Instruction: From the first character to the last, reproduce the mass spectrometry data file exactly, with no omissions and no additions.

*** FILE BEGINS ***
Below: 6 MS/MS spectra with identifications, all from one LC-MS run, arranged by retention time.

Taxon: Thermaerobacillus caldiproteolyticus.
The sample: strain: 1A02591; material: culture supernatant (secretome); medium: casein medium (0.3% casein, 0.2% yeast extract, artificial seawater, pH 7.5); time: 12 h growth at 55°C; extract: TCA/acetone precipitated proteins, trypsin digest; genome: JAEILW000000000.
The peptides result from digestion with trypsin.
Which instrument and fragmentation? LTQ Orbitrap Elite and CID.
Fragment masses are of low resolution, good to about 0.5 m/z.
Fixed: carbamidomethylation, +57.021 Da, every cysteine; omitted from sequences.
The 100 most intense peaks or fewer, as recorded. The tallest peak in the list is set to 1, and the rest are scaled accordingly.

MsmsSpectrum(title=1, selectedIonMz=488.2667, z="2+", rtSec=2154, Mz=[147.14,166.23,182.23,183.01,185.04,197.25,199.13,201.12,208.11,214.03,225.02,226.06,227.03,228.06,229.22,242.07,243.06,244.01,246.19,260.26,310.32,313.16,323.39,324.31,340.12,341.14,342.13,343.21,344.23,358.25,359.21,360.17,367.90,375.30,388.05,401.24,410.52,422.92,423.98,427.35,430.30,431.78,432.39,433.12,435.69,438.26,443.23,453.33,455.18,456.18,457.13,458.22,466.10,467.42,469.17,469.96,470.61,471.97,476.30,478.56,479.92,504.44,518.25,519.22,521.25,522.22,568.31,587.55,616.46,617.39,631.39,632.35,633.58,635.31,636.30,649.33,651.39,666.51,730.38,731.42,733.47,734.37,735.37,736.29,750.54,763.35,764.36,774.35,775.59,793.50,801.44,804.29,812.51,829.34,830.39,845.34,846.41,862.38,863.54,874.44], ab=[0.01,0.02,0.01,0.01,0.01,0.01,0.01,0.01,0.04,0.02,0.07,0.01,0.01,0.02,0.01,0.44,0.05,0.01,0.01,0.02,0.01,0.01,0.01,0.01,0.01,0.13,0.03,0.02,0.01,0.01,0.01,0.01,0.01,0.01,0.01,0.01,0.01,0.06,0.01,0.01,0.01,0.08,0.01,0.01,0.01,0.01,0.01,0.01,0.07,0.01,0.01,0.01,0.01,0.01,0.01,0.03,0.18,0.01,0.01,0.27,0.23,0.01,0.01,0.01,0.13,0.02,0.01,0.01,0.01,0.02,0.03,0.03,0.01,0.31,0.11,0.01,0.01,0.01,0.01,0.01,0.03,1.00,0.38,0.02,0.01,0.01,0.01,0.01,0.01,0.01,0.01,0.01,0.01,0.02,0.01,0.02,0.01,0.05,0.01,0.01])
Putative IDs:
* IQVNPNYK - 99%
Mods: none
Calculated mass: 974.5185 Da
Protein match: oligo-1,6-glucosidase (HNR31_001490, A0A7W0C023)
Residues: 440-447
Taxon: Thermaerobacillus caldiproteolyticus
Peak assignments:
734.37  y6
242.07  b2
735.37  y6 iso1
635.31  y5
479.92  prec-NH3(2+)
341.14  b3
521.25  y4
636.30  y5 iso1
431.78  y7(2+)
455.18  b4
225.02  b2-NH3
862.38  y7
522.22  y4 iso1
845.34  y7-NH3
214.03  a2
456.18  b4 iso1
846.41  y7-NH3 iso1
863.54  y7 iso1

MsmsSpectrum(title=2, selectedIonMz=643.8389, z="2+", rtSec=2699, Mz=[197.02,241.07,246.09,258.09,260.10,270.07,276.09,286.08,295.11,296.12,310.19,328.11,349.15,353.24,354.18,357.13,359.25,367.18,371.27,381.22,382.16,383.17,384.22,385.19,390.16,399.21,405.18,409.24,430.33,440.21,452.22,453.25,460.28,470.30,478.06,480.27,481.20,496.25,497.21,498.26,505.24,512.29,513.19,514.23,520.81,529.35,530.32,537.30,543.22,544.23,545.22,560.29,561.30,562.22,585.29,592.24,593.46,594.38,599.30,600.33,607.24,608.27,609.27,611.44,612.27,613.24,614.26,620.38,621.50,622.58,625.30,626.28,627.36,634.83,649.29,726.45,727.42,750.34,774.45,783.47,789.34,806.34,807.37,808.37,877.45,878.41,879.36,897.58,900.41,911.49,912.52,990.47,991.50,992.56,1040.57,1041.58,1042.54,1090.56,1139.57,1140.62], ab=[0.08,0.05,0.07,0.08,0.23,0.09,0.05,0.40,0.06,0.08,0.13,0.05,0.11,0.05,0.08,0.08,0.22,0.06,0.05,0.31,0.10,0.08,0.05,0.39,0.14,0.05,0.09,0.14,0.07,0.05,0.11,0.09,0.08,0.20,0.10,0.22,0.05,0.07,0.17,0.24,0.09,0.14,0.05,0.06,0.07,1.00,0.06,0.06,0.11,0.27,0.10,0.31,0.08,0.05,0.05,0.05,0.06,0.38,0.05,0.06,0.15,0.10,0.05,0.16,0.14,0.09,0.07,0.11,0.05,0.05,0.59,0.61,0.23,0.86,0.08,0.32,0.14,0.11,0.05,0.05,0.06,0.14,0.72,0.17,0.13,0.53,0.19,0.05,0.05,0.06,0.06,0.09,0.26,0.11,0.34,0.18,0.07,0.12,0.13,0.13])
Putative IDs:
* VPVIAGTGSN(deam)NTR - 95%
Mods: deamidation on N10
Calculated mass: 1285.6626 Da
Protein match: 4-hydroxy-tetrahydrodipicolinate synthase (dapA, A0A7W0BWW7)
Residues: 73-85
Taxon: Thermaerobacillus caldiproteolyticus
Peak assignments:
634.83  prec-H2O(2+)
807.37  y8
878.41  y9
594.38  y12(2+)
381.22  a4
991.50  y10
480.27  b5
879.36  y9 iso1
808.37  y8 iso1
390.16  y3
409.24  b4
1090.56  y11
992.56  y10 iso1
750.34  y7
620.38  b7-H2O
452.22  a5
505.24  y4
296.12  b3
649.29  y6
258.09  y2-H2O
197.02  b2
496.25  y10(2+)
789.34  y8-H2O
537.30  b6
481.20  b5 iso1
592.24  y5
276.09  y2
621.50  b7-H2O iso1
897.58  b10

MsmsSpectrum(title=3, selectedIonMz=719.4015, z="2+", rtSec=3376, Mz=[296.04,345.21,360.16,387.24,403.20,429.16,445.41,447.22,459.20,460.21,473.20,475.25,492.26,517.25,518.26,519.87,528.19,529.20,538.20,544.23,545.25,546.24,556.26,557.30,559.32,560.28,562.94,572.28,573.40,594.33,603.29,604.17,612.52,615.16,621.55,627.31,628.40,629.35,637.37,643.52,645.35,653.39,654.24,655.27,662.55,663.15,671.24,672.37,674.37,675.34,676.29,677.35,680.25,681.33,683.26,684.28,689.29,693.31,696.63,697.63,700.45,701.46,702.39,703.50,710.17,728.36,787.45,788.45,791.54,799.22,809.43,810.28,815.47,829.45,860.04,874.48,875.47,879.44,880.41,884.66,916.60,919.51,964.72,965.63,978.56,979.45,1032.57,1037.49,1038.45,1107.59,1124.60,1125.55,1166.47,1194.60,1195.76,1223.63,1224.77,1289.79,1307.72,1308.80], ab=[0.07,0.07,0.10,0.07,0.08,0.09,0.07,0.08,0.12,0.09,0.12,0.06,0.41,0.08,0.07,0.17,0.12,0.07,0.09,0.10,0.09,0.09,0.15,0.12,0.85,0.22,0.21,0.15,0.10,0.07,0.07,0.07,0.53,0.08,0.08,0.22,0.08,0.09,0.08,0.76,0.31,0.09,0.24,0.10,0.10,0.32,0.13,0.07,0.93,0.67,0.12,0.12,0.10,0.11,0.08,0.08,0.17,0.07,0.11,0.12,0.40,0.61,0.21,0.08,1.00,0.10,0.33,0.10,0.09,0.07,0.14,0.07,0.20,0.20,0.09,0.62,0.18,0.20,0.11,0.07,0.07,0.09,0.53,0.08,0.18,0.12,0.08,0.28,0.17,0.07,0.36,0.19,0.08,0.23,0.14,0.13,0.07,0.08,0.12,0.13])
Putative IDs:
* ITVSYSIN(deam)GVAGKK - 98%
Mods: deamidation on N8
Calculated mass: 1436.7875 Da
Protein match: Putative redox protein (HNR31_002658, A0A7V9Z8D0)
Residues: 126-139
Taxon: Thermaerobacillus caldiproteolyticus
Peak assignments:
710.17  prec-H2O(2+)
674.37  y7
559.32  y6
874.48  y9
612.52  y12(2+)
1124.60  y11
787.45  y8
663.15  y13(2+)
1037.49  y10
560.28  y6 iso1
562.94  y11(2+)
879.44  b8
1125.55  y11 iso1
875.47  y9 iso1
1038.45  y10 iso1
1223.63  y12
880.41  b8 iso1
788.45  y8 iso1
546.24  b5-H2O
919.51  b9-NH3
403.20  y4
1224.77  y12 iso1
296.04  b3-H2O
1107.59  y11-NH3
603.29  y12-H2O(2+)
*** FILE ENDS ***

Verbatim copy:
Below: 6 MS/MS spectra with identifications, all from one LC-MS run, arranged by retention time.

Taxon: Thermaerobacillus caldiproteolyticus.
The sample: strain: 1A02591; material: culture supernatant (secretome); medium: casein medium (0.3% casein, 0.2% yeast extract, artificial seawater, pH 7.5); time: 12 h growth at 55°C; extract: TCA/acetone precipitated proteins, trypsin digest; genome: JAEILW000000000.
The peptides result from digestion with trypsin.
Which instrument and fragmentation? LTQ Orbitrap Elite and CID.
Fragment masses are of low resolution, good to about 0.5 m/z.
Fixed: carbamidomethylation, +57.021 Da, every cysteine; omitted from sequences.
The 100 most intense peaks or fewer, as recorded. The tallest peak in the list is set to 1, and the rest are scaled accordingly.

MsmsSpectrum(title=1, selectedIonMz=488.2667, z="2+", rtSec=2154, Mz=[147.14,166.23,182.23,183.01,185.04,197.25,199.13,201.12,208.11,214.03,225.02,226.06,227.03,228.06,229.22,242.07,243.06,244.01,246.19,260.26,310.32,313.16,323.39,324.31,340.12,341.14,342.13,343.21,344.23,358.25,359.21,360.17,367.90,375.30,388.05,401.24,410.52,422.92,423.98,427.35,430.30,431.78,432.39,433.12,435.69,438.26,443.23,453.33,455.18,456.18,457.13,458.22,466.10,467.42,469.17,469.96,470.61,471.97,476.30,478.56,479.92,504.44,518.25,519.22,521.25,522.22,568.31,587.55,616.46,617.39,631.39,632.35,633.58,635.31,636.30,649.33,651.39,666.51,730.38,731.42,733.47,734.37,735.37,736.29,750.54,763.35,764.36,774.35,775.59,793.50,801.44,804.29,812.51,829.34,830.39,845.34,846.41,862.38,863.54,874.44], ab=[0.01,0.02,0.01,0.01,0.01,0.01,0.01,0.01,0.04,0.02,0.07,0.01,0.01,0.02,0.01,0.44,0.05,0.01,0.01,0.02,0.01,0.01,0.01,0.01,0.01,0.13,0.03,0.02,0.01,0.01,0.01,0.01,0.01,0.01,0.01,0.01,0.01,0.06,0.01,0.01,0.01,0.08,0.01,0.01,0.01,0.01,0.01,0.01,0.07,0.01,0.01,0.01,0.01,0.01,0.01,0.03,0.18,0.01,0.01,0.27,0.23,0.01,0.01,0.01,0.13,0.02,0.01,0.01,0.01,0.02,0.03,0.03,0.01,0.31,0.11,0.01,0.01,0.01,0.01,0.01,0.03,1.00,0.38,0.02,0.01,0.01,0.01,0.01,0.01,0.01,0.01,0.01,0.01,0.02,0.01,0.02,0.01,0.05,0.01,0.01])
Putative IDs:
* IQVNPNYK - 99%
Mods: none
Calculated mass: 974.5185 Da
Protein match: oligo-1,6-glucosidase (HNR31_001490, A0A7W0C023)
Residues: 440-447
Taxon: Thermaerobacillus caldiproteolyticus
Peak assignments:
734.37  y6
242.07  b2
735.37  y6 iso1
635.31  y5
479.92  prec-NH3(2+)
341.14  b3
521.25  y4
636.30  y5 iso1
431.78  y7(2+)
455.18  b4
225.02  b2-NH3
862.38  y7
522.22  y4 iso1
845.34  y7-NH3
214.03  a2
456.18  b4 iso1
846.41  y7-NH3 iso1
863.54  y7 iso1

MsmsSpectrum(title=2, selectedIonMz=643.8389, z="2+", rtSec=2699, Mz=[197.02,241.07,246.09,258.09,260.10,270.07,276.09,286.08,295.11,296.12,310.19,328.11,349.15,353.24,354.18,357.13,359.25,367.18,371.27,381.22,382.16,383.17,384.22,385.19,390.16,399.21,405.18,409.24,430.33,440.21,452.22,453.25,460.28,470.30,478.06,480.27,481.20,496.25,497.21,498.26,505.24,512.29,513.19,514.23,520.81,529.35,530.32,537.30,543.22,544.23,545.22,560.29,561.30,562.22,585.29,592.24,593.46,594.38,599.30,600.33,607.24,608.27,609.27,611.44,612.27,613.24,614.26,620.38,621.50,622.58,625.30,626.28,627.36,634.83,649.29,726.45,727.42,750.34,774.45,783.47,789.34,806.34,807.37,808.37,877.45,878.41,879.36,897.58,900.41,911.49,912.52,990.47,991.50,992.56,1040.57,1041.58,1042.54,1090.56,1139.57,1140.62], ab=[0.08,0.05,0.07,0.08,0.23,0.09,0.05,0.40,0.06,0.08,0.13,0.05,0.11,0.05,0.08,0.08,0.22,0.06,0.05,0.31,0.10,0.08,0.05,0.39,0.14,0.05,0.09,0.14,0.07,0.05,0.11,0.09,0.08,0.20,0.10,0.22,0.05,0.07,0.17,0.24,0.09,0.14,0.05,0.06,0.07,1.00,0.06,0.06,0.11,0.27,0.10,0.31,0.08,0.05,0.05,0.05,0.06,0.38,0.05,0.06,0.15,0.10,0.05,0.16,0.14,0.09,0.07,0.11,0.05,0.05,0.59,0.61,0.23,0.86,0.08,0.32,0.14,0.11,0.05,0.05,0.06,0.14,0.72,0.17,0.13,0.53,0.19,0.05,0.05,0.06,0.06,0.09,0.26,0.11,0.34,0.18,0.07,0.12,0.13,0.13])
Putative IDs:
* VPVIAGTGSN(deam)NTR - 95%
Mods: deamidation on N10
Calculated mass: 1285.6626 Da
Protein match: 4-hydroxy-tetrahydrodipicolinate synthase (dapA, A0A7W0BWW7)
Residues: 73-85
Taxon: Thermaerobacillus caldiproteolyticus
Peak assignments:
634.83  prec-H2O(2+)
807.37  y8
878.41  y9
594.38  y12(2+)
381.22  a4
991.50  y10
480.27  b5
879.36  y9 iso1
808.37  y8 iso1
390.16  y3
409.24  b4
1090.56  y11
992.56  y10 iso1
750.34  y7
620.38  b7-H2O
452.22  a5
505.24  y4
296.12  b3
649.29  y6
258.09  y2-H2O
197.02  b2
496.25  y10(2+)
789.34  y8-H2O
537.30  b6
481.20  b5 iso1
592.24  y5
276.09  y2
621.50  b7-H2O iso1
897.58  b10

MsmsSpectrum(title=3, selectedIonMz=719.4015, z="2+", rtSec=3376, Mz=[296.04,345.21,360.16,387.24,403.20,429.16,445.41,447.22,459.20,460.21,473.20,475.25,492.26,517.25,518.26,519.87,528.19,529.20,538.20,544.23,545.25,546.24,556.26,557.30,559.32,560.28,562.94,572.28,573.40,594.33,603.29,604.17,612.52,615.16,621.55,627.31,628.40,629.35,637.37,643.52,645.35,653.39,654.24,655.27,662.55,663.15,671.24,672.37,674.37,675.34,676.29,677.35,680.25,681.33,683.26,684.28,689.29,693.31,696.63,697.63,700.45,701.46,702.39,703.50,710.17,728.36,787.45,788.45,791.54,799.22,809.43,810.28,815.47,829.45,860.04,874.48,875.47,879.44,880.41,884.66,916.60,919.51,964.72,965.63,978.56,979.45,1032.57,1037.49,1038.45,1107.59,1124.60,1125.55,1166.47,1194.60,1195.76,1223.63,1224.77,1289.79,1307.72,1308.80], ab=[0.07,0.07,0.10,0.07,0.08,0.09,0.07,0.08,0.12,0.09,0.12,0.06,0.41,0.08,0.07,0.17,0.12,0.07,0.09,0.10,0.09,0.09,0.15,0.12,0.85,0.22,0.21,0.15,0.10,0.07,0.07,0.07,0.53,0.08,0.08,0.22,0.08,0.09,0.08,0.76,0.31,0.09,0.24,0.10,0.10,0.32,0.13,0.07,0.93,0.67,0.12,0.12,0.10,0.11,0.08,0.08,0.17,0.07,0.11,0.12,0.40,0.61,0.21,0.08,1.00,0.10,0.33,0.10,0.09,0.07,0.14,0.07,0.20,0.20,0.09,0.62,0.18,0.20,0.11,0.07,0.07,0.09,0.53,0.08,0.18,0.12,0.08,0.28,0.17,0.07,0.36,0.19,0.08,0.23,0.14,0.13,0.07,0.08,0.12,0.13])
Putative IDs:
* ITVSYSIN(deam)GVAGKK - 98%
Mods: deamidation on N8
Calculated mass: 1436.7875 Da
Protein match: Putative redox protein (HNR31_002658, A0A7V9Z8D0)
Residues: 126-139
Taxon: Thermaerobacillus caldiproteolyticus
Peak assignments:
710.17  prec-H2O(2+)
674.37  y7
559.32  y6
874.48  y9
612.52  y12(2+)
1124.60  y11
787.45  y8
663.15  y13(2+)
1037.49  y10
560.28  y6 iso1
562.94  y11(2+)
879.44  b8
1125.55  y11 iso1
875.47  y9 iso1
1038.45  y10 iso1
1223.63  y12
880.41  b8 iso1
788.45  y8 iso1
546.24  b5-H2O
919.51  b9-NH3
403.20  y4
1224.77  y12 iso1
296.04  b3-H2O
1107.59  y11-NH3
603.29  y12-H2O(2+)